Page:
But three decades of quick thinking came in handy when t he pandemic hit in March 2020.“I could picture that day so well,” Vrdolyak reflected.
Food services became precarious because the food pantry is usually client-choice, Vrdolyak said, because everyone gets a shopping cart and can choose what goods they would like.
Their model is much different from other pantries, where clients stand in line, waiting to be given pre-packed boxes of food with items they may not necessarily need — or want.
The respiratory virus that made human-contact unsafe changed all of that.
“Let’s just let 10 people in at a time,” Vrdolyak said of how staff shifted their food service program. Staff packed perishable and canned goods, embracing a drive-thru service delivery system, Vrdolyak said. But volunteers didn’t help to keep out of an abundance of caution.
As companies cut jobs and unemployment skyrocketed, people who had previously enjoyed fairly financially secure lives now found themselves visiting the pantry, also.
Prior to the pandemic, roughly 30 volunteers gave food away to 150 to 190 people a week. When the pandemic hit, frequent flyers returned, but there was also an increase in demand, Vrdolyak said.
“We’re serving double the number of people we served prior,” she said.
Much of the after-school programming brief closed down before reopening, moving all programming outside that summer.
As Harvey schools shifted to remote learning for the Fall 2020 academic year, Youth Programs Manager Pamela Banks said teachers noticed an issue: teachers struggling to keep students focused.
“The kids now start paying attention but all of a sudden his cousin comes through the door, and they start wrestling,” Vrdolyak said.
Some families struggled with technology access, also.
Already equipped with computers, staff embraced remote learning for families who needed it.
And the space was ready. The Lathrop facility already has 6 classrooms that services kindergarteners through 8th graders.
“We upped our Wi-Fi,” so students could do remote learning at Restoration during school hours if they could not at home, Vrdolyak said. Teachers would work at Restoration, Vrdoylak added.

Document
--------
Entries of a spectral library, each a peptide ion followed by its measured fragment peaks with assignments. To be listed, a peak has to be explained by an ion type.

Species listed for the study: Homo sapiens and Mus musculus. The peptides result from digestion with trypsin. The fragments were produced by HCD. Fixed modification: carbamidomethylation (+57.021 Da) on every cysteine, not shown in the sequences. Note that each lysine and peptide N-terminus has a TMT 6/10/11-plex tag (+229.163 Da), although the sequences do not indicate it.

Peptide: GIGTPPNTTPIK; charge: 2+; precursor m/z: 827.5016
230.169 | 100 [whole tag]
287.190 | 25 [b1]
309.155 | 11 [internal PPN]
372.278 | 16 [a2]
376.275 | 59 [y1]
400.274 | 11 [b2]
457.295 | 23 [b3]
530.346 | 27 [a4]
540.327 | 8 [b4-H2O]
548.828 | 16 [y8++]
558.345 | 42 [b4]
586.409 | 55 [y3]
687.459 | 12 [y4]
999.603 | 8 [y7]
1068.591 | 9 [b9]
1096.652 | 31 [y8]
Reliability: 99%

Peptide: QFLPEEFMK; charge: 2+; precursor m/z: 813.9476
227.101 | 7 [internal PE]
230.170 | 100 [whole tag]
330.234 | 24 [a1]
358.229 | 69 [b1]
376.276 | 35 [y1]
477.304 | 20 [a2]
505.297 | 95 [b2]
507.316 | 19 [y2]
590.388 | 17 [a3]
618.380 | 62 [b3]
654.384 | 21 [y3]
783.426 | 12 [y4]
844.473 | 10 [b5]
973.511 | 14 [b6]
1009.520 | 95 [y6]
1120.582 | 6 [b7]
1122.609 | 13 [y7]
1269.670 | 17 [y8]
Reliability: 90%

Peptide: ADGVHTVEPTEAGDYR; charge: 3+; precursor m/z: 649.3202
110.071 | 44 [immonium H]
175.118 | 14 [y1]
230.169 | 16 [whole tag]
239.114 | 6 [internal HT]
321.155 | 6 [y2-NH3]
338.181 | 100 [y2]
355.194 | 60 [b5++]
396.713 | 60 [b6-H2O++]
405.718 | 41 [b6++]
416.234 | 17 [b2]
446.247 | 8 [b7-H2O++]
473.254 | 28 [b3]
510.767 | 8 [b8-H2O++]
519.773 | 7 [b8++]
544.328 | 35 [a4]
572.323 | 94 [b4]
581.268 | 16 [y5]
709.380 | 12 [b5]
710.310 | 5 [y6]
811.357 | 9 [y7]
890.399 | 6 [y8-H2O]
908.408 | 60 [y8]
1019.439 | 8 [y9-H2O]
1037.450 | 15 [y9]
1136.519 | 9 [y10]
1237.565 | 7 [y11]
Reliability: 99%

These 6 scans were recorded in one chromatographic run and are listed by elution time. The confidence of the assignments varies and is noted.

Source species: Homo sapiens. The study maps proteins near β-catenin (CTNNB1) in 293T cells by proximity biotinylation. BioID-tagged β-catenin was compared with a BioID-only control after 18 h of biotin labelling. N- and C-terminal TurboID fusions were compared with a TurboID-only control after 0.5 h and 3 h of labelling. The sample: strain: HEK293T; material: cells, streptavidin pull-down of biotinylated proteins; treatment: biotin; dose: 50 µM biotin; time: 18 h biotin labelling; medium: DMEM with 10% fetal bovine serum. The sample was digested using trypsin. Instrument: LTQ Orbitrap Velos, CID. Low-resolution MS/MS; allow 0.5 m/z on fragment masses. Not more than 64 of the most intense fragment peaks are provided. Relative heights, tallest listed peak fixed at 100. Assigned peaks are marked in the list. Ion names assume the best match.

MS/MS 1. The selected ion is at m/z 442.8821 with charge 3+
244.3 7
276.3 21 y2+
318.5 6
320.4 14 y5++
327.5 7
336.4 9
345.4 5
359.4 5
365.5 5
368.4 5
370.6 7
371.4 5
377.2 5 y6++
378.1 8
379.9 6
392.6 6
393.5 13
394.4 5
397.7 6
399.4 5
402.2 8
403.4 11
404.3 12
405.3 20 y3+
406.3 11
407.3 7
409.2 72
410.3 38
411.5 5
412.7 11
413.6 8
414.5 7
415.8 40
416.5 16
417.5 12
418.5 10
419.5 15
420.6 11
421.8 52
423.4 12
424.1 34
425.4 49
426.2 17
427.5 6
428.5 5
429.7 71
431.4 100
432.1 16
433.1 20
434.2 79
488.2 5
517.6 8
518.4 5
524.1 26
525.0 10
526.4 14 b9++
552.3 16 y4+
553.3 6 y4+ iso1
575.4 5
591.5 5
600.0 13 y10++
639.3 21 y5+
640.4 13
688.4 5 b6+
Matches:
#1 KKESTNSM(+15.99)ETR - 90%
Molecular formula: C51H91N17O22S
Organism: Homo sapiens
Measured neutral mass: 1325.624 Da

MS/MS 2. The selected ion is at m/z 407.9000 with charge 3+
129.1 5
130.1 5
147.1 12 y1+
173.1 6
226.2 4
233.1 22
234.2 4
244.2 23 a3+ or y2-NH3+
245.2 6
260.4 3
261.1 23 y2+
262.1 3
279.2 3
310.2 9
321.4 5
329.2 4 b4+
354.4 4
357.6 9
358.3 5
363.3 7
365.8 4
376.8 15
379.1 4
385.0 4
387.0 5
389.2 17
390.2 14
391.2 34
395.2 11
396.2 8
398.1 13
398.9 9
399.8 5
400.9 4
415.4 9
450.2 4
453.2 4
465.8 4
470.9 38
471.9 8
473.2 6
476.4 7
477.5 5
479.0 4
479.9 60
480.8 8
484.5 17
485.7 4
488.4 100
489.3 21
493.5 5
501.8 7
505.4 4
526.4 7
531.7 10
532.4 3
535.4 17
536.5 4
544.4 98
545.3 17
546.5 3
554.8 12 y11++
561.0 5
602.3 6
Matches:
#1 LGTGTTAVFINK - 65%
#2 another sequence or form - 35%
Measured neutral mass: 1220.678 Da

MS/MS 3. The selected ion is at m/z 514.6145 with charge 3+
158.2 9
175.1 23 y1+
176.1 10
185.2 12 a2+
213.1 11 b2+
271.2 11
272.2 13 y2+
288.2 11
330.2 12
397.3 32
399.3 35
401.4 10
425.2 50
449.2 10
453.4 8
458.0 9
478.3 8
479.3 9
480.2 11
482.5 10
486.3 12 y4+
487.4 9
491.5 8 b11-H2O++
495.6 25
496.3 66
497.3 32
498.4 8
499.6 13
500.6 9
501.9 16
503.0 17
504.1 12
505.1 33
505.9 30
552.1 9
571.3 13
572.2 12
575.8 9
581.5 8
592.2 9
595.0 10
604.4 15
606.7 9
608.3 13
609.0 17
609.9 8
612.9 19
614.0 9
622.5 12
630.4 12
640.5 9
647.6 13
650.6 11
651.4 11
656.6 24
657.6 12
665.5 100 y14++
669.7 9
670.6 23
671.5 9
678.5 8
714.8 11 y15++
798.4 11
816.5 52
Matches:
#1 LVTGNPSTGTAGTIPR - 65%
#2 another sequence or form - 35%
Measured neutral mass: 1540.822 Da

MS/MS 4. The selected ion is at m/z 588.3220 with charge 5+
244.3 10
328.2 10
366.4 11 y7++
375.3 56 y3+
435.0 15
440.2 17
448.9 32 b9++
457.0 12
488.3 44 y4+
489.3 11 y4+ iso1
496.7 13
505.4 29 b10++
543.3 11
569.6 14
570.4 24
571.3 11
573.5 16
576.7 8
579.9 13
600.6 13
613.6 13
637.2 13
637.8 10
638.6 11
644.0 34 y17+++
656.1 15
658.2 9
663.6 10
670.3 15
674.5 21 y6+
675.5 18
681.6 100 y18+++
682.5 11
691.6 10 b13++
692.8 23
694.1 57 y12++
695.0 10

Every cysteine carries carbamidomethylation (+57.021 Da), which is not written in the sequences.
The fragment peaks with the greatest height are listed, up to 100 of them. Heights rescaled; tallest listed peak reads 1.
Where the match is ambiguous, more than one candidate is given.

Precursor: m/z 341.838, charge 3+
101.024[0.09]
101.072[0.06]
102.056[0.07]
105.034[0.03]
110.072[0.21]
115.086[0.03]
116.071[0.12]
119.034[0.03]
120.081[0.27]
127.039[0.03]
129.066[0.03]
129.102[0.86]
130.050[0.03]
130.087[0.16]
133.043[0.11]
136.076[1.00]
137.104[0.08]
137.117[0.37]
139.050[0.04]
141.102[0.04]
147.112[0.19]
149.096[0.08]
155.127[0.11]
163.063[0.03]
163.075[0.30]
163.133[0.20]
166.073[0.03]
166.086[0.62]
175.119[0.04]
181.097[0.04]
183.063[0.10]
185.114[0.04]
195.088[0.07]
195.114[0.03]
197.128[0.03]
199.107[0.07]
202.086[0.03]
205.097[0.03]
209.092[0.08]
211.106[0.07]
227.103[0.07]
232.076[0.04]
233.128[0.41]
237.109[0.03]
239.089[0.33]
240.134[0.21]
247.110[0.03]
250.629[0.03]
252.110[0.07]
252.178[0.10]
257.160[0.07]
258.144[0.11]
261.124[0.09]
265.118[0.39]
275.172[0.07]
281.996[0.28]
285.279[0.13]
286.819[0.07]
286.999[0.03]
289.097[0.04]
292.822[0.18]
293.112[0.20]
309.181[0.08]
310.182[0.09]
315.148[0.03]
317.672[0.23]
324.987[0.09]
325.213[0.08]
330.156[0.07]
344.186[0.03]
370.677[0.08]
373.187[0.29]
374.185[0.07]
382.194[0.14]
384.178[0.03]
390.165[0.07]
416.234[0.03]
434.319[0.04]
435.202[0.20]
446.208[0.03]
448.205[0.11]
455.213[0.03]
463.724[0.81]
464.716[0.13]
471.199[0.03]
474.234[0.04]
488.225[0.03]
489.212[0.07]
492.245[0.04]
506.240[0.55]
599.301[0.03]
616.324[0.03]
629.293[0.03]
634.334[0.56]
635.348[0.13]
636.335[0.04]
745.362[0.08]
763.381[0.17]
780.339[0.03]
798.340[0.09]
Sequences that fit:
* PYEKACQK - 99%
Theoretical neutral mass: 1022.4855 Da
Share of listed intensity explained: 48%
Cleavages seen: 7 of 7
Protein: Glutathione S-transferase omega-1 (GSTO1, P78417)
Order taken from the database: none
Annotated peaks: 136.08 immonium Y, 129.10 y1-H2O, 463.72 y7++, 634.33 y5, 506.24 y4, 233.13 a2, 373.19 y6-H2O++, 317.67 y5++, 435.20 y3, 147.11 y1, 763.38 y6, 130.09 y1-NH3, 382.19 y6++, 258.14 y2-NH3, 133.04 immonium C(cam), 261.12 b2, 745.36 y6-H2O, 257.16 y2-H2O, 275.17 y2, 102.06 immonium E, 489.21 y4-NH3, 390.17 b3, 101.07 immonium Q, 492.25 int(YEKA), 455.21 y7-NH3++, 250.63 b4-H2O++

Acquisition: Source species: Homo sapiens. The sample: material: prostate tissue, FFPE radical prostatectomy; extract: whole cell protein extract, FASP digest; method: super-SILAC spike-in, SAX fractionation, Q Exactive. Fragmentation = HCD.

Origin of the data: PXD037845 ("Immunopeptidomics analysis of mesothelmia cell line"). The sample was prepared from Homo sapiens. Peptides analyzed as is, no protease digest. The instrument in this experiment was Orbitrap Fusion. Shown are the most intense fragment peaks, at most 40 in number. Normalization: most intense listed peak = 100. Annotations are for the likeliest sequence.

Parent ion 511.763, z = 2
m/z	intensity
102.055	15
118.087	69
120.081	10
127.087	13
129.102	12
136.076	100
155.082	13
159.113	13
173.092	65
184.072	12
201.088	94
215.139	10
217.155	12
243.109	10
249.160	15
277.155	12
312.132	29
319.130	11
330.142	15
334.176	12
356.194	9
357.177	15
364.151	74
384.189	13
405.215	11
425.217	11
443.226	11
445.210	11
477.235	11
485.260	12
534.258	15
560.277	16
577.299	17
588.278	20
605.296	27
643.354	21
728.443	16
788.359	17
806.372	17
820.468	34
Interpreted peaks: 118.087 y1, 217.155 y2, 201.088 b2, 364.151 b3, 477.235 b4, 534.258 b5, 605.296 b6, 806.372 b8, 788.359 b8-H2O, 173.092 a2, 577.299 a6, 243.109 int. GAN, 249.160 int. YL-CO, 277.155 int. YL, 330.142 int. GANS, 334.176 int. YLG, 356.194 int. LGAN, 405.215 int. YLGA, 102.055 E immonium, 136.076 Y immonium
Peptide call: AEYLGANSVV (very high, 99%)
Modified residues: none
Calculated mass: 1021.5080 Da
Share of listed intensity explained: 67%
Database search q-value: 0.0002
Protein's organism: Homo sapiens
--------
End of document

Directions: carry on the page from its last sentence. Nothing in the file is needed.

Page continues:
Most were already involved in the after-school program. But demand exceeded supply, as teachers also made referrals. Ultimately, “We took between 60 and 65 kids,” Vrdolyak said.
“I just think the kids here, because it's such a laid back atmosphere — they get to play, they get to see their friends. I think that’s helping with the mental health, here,” Vrdolyak said, adding that Restoration has a few counselors available for young people to talk to in times of need.
Arts on Broadway
For many not-for-profit organizations, the pandemic sparked fears of reduced funding, staffing shortages, and strains on services. But it also created new opportunities for collaboration.
Cook County officials have announced new funding from the American Rescue Plan funds that will go toward a slew of programs, including anti-violence, environmental justice, mental health, education, and housing.
Restoration will be part of that recovery.
Cook County recently gave Restoration a grant to aid outreach efforts related to a county-wide initiative aimed at helping people resolve evictions, possible foreclosures, and even tax deeds.
Restoration also plans to collaborate with organizations like the Community Economic Development Association of Cook County’s Harvey location, Vrdolyak said.
While the pandemic is still ongoing, Restoration staff now feel comfortable going back to a client-choice food service model.
The Club is looking to extend its hours and hire another coach alongside director Johnny Arrington, Jr.
It’ll be a boost to keep kids away from gun violence: in 2021, Cook County tracked over 1,000 homicides — the most in nearly 30 years.
Harvey finished 2021 with 31 homicides — the most on record, according to data from the Cook County Office of the Medical Examiner.
And as the warm weather approaches, Broadway Avenue is about to get a much needed makeover: Restoration and CEDA staff are planning a cultural festival on Broadway this summer.
“Doesn’t that sound fun? And there’s so many talented people that live in Harvey — came from Harvey.”